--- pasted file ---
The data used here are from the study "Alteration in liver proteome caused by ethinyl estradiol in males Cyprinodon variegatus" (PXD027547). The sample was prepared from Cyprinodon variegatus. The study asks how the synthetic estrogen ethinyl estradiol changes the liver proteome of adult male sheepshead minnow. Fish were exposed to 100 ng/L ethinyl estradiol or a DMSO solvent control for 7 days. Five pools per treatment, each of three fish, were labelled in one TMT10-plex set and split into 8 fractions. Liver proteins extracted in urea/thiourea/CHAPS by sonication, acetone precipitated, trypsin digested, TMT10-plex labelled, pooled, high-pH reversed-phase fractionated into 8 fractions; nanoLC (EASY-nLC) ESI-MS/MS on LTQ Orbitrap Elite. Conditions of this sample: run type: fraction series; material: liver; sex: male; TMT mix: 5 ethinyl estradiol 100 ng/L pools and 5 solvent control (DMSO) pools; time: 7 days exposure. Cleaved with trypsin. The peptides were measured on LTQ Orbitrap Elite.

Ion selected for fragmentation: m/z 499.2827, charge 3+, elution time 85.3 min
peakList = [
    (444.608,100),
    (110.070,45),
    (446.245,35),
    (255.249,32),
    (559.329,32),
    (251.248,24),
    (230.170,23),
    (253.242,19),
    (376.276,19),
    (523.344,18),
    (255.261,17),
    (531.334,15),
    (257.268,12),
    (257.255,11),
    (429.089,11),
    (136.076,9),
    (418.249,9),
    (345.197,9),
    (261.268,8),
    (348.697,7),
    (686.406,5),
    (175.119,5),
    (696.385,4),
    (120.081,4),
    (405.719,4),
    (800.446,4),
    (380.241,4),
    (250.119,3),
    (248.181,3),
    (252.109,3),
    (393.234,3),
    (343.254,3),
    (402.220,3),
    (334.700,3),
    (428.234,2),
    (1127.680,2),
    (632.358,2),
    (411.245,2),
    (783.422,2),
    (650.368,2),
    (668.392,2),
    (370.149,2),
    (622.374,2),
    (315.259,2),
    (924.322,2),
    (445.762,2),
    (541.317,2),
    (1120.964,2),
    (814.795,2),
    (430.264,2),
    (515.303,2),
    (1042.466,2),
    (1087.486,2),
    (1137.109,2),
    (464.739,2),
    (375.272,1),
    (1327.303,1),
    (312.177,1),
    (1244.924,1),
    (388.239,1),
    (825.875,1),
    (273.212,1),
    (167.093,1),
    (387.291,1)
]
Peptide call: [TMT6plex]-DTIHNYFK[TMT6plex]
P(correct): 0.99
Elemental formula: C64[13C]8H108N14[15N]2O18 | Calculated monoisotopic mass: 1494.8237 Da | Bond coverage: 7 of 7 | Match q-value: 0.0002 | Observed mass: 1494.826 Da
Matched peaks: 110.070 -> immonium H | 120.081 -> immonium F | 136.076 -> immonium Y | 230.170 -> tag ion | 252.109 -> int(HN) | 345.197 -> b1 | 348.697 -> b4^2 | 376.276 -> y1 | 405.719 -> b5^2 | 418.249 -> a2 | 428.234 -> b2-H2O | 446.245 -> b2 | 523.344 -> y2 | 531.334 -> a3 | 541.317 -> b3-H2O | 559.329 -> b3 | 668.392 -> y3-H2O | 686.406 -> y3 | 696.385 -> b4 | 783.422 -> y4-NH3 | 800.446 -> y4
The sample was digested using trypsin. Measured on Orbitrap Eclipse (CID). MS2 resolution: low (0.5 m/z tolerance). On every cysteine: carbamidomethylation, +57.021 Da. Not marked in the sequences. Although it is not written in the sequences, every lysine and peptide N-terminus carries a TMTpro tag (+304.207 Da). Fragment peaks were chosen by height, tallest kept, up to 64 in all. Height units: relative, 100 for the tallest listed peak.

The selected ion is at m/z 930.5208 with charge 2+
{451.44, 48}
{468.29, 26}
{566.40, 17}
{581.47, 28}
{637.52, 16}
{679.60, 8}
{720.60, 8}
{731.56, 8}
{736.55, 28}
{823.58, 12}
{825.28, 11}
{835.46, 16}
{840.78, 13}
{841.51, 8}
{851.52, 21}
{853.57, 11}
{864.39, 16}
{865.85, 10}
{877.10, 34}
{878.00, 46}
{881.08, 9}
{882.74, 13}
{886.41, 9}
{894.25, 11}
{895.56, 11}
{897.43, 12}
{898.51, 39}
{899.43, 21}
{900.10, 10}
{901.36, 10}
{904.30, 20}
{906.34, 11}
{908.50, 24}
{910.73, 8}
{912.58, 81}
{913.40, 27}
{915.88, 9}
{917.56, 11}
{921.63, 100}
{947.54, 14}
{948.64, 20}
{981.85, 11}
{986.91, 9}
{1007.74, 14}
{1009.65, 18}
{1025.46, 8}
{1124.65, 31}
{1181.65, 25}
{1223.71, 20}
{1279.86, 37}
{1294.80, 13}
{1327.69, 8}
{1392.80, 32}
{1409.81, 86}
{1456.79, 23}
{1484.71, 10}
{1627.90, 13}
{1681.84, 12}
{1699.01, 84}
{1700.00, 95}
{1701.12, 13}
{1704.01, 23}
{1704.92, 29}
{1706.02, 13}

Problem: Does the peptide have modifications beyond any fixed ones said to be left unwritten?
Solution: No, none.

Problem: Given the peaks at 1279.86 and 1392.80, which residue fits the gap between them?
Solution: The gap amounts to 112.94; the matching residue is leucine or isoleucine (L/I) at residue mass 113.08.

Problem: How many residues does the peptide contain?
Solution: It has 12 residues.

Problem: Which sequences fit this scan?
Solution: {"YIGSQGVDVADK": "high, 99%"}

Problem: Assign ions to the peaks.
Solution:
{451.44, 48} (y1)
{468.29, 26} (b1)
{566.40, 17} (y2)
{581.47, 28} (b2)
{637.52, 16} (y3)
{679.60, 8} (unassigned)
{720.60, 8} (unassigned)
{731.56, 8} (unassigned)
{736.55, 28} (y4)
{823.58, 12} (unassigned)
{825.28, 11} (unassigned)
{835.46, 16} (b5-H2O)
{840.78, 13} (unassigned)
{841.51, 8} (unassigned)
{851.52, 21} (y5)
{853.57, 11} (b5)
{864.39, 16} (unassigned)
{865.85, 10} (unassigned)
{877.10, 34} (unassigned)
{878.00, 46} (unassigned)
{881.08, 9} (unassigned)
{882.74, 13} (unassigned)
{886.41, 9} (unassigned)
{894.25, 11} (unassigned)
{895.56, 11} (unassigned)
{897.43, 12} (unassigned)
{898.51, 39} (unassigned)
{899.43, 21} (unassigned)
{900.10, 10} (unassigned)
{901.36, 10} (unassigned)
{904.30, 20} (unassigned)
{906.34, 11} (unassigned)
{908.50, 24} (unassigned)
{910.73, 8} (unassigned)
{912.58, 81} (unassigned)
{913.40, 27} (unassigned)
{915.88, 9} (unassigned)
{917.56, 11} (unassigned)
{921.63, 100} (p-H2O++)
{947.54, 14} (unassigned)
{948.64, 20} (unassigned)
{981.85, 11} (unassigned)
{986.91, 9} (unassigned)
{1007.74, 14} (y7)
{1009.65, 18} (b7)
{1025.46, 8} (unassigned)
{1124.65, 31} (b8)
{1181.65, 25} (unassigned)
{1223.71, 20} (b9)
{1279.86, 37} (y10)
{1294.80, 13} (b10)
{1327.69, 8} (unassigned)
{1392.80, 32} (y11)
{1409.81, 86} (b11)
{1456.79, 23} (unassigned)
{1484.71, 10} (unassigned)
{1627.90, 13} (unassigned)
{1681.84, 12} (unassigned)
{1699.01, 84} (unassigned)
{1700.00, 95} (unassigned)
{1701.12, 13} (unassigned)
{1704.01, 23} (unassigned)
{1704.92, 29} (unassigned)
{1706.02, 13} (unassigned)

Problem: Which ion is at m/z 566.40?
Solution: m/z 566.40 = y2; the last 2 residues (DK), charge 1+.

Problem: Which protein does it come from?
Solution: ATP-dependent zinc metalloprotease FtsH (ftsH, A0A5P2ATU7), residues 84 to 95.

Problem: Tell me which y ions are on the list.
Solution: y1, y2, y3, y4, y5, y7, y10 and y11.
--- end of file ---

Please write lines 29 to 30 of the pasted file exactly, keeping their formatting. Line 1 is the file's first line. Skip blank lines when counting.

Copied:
    (800.446,4),
    (380.241,4),